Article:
Close X
Get more out of WDDTY.com
by joining the site for free
Free 17-point plan to great health
Twice weekly e-news bulletins
Access to our News, Forums and Blogs
Sign up for free and claim your
17-point plan to great health
Free 17-point plan to great health

Twice weekly e-news bulletins

Access to our News, Forums and Blogs
OR

If you want to read our in-depth research articles or
have our amazing magazine delivered to your home
each month, then you have to pay.


Click here if you're interested
Helping you make better health choices

In shops now or delivered to your home from only £3.50 an issue!

Subscribe!

Mesalazine

About the author: 

"To a colitic it's freedom," announces Smith Klein and French about Asacol, its answer to sulphasalazine, as the drug for colitis with fewer side effects

"To a colitic it's freedom," announces Smith Klein and French about Asacol, its answer to sulphasalazine, as the drug for colitis with fewer side effects. This anti-inflammatory, which goes by the generic name of mesalazine, is the latest offering f

Sulphasalazine, a salicylate chemically related to aspirin, has two components: mesalazine and sulphapyridine. As the latter is supposedly responsible for the majority of serious side effects associated with sulphasalazine acute intolerance syndrome, characterized by cramping, acute abdominal pain and bloody diarrhea, as well as lowered sperm count and function, S K & F have chemically split the drug and retained the supposedly safer half.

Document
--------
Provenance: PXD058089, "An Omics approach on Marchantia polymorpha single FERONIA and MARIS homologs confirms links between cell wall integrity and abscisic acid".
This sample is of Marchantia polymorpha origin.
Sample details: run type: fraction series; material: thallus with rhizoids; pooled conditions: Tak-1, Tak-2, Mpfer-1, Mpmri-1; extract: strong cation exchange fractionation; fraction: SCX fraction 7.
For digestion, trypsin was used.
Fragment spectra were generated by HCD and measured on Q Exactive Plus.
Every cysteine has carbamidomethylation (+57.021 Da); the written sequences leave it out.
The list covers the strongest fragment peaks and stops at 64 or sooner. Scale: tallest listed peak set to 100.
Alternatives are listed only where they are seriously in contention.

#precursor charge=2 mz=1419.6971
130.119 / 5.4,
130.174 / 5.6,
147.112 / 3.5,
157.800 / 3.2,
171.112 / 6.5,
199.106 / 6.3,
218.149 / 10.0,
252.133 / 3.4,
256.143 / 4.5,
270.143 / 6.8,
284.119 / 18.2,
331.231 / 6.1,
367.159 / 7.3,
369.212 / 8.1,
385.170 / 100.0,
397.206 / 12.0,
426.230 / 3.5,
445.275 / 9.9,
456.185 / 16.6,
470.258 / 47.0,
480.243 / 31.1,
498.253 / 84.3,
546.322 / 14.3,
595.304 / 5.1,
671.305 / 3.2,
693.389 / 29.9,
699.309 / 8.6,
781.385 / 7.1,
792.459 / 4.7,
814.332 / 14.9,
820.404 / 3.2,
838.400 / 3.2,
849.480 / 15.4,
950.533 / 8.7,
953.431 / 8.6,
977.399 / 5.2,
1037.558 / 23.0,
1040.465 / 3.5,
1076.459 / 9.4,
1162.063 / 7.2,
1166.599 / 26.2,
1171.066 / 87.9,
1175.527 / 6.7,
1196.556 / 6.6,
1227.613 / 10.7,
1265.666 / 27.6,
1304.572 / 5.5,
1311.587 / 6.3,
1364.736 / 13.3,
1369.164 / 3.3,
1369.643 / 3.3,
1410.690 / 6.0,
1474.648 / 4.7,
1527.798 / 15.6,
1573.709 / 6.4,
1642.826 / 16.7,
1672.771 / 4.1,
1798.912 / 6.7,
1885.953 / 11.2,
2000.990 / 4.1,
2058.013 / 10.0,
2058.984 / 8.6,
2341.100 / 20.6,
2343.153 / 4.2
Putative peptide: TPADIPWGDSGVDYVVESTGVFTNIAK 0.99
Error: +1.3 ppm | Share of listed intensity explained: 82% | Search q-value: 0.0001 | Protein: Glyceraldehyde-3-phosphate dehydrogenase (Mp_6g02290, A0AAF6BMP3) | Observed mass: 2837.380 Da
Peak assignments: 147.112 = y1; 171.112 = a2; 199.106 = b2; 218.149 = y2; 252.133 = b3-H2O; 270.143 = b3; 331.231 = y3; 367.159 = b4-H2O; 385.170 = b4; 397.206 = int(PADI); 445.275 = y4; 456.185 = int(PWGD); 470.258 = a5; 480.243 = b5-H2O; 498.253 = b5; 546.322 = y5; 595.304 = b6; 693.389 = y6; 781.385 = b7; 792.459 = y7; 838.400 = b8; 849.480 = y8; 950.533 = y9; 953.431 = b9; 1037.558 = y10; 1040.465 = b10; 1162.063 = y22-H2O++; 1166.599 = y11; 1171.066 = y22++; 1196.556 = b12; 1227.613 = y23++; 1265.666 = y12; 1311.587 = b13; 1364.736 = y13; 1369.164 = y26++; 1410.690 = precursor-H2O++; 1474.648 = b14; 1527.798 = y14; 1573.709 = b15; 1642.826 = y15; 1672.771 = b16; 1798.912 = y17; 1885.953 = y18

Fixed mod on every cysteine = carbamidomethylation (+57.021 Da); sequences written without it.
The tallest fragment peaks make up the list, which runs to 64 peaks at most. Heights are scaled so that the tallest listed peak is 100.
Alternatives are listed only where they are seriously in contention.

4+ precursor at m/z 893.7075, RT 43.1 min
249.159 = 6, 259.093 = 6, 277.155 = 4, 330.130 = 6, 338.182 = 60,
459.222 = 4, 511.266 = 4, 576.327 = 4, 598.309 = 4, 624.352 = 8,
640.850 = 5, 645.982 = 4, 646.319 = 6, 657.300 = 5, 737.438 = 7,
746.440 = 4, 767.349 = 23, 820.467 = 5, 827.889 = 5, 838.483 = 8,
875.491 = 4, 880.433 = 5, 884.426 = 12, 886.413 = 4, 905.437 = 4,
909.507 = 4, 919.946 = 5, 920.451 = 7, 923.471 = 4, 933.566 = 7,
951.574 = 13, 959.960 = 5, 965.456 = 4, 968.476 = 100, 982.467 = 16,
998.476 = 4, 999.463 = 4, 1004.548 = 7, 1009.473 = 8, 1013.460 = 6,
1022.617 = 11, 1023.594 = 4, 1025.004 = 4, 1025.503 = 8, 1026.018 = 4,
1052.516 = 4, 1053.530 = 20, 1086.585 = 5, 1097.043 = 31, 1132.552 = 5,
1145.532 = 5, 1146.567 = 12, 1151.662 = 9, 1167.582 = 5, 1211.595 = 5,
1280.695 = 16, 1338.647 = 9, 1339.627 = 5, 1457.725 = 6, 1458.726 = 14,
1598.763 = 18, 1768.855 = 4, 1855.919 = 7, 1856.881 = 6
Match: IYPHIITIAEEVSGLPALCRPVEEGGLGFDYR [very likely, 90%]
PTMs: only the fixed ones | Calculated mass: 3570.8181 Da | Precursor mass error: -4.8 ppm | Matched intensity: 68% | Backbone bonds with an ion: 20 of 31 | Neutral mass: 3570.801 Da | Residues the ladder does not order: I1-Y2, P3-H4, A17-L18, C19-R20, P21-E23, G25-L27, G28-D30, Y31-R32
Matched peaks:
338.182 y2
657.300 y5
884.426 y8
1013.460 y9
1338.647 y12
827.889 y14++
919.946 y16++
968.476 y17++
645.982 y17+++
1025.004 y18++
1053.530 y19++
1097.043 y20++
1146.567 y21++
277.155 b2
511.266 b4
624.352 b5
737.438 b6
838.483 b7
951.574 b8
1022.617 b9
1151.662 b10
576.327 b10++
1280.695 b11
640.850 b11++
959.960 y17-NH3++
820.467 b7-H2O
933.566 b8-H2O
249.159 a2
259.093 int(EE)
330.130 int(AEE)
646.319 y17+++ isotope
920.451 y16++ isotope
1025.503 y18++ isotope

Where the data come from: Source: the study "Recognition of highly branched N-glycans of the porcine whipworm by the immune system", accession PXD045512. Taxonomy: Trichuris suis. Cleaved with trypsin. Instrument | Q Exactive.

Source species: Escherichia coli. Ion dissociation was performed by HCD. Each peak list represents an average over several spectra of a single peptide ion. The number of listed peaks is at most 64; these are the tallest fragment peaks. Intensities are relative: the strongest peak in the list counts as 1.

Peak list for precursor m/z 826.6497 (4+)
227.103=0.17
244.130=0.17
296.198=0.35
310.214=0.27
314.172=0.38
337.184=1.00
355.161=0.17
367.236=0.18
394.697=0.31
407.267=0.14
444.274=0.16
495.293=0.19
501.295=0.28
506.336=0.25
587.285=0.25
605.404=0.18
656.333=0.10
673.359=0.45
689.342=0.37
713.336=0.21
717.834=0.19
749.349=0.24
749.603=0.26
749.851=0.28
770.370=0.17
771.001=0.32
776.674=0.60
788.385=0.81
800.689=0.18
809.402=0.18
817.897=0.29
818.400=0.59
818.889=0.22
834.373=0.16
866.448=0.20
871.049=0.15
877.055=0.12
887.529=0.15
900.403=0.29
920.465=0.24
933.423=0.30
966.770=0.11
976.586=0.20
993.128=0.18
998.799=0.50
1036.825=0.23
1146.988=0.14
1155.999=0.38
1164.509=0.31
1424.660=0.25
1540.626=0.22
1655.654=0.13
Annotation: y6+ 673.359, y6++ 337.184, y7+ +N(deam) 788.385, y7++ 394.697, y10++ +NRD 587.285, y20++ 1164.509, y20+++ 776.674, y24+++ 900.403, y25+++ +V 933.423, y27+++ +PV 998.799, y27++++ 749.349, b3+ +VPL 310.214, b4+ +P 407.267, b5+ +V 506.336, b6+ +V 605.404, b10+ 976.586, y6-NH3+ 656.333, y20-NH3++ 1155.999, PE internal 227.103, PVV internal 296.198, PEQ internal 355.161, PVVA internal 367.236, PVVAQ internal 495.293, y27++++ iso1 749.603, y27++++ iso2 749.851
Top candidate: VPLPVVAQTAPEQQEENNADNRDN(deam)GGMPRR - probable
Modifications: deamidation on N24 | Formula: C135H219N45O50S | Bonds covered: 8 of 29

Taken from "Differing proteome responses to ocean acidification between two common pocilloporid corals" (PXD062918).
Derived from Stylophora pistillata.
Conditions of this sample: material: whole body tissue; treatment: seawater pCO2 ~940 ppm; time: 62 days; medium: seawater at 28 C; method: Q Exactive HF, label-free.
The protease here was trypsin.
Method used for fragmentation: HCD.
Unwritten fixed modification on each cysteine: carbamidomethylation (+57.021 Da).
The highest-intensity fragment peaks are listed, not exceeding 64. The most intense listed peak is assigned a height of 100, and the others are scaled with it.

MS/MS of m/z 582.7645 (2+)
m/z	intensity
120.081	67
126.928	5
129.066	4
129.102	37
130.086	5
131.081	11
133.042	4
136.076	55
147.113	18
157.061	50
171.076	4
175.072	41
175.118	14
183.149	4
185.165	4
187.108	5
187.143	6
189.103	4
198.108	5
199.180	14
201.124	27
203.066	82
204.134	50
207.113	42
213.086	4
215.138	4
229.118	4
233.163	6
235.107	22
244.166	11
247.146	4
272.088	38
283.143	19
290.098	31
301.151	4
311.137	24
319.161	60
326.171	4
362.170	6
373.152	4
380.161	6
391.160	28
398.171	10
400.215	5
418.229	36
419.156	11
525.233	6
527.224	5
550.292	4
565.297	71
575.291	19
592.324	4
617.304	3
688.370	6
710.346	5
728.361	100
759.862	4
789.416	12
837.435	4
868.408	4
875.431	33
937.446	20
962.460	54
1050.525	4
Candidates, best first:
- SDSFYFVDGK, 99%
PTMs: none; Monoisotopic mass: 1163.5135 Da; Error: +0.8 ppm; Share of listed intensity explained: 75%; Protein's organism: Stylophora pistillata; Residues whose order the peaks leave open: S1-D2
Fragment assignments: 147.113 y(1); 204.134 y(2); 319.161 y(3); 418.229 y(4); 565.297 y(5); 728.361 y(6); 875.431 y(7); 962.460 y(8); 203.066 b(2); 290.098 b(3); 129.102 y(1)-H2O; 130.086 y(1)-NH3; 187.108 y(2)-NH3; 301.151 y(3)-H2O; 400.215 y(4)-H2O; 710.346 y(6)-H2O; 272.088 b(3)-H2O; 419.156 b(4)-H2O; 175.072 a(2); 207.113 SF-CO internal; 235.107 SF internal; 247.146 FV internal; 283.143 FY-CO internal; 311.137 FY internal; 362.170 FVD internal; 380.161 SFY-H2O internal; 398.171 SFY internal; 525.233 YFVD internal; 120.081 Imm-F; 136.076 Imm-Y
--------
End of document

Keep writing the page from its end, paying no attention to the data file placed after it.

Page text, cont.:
Nevertheless, mesalazine lists as potential side effects many of those of its parent drug, including headaches and, for a drug supposed to treat gastrointestinal problems, a surprising number of gut problems: nausea, abdominal pain and, yes, diarrhea. If it doesn't make you feel better, it may, incidentally, exacerbate colitis in patients who have had similar problems with sulphasalazine.

Reports have also come through of lowered blood cell count, pancreatitis, and hepatitis. The main worry, however, is potential kidney problems, such as interstitial nephritis (inflammation), nephrotic syndrome (low blood protein and fluid in the tissues) and even kidney failure with oral treatment, which is "usually reversible on withdrawal," says SK & F. This has particular relevance for patients on "maintenance" therapy with an open-ended prescription.

Mesalazine should be avoided by patients with a known sensitivity to salicylates or severe kidney impairment, children under two, nursing mothers and, unless essential, pregnant women.


Bone scans

Blinded by science

You may also be interested in...

Latest Tweet

About

Since 1989, WDDTY has provided thousands of resources on how to beat asthma, arthritis, depression and many other chronic conditions.

Start by looking in our fully searchable database, active and friendly community forums and the latest health news.

Positive SSL Wildcard

Facebook Twitter

Most Popular Health Website of the Year 2014

© 2010 - 2017 WDDTY Publishing Ltd.
All Rights Reserved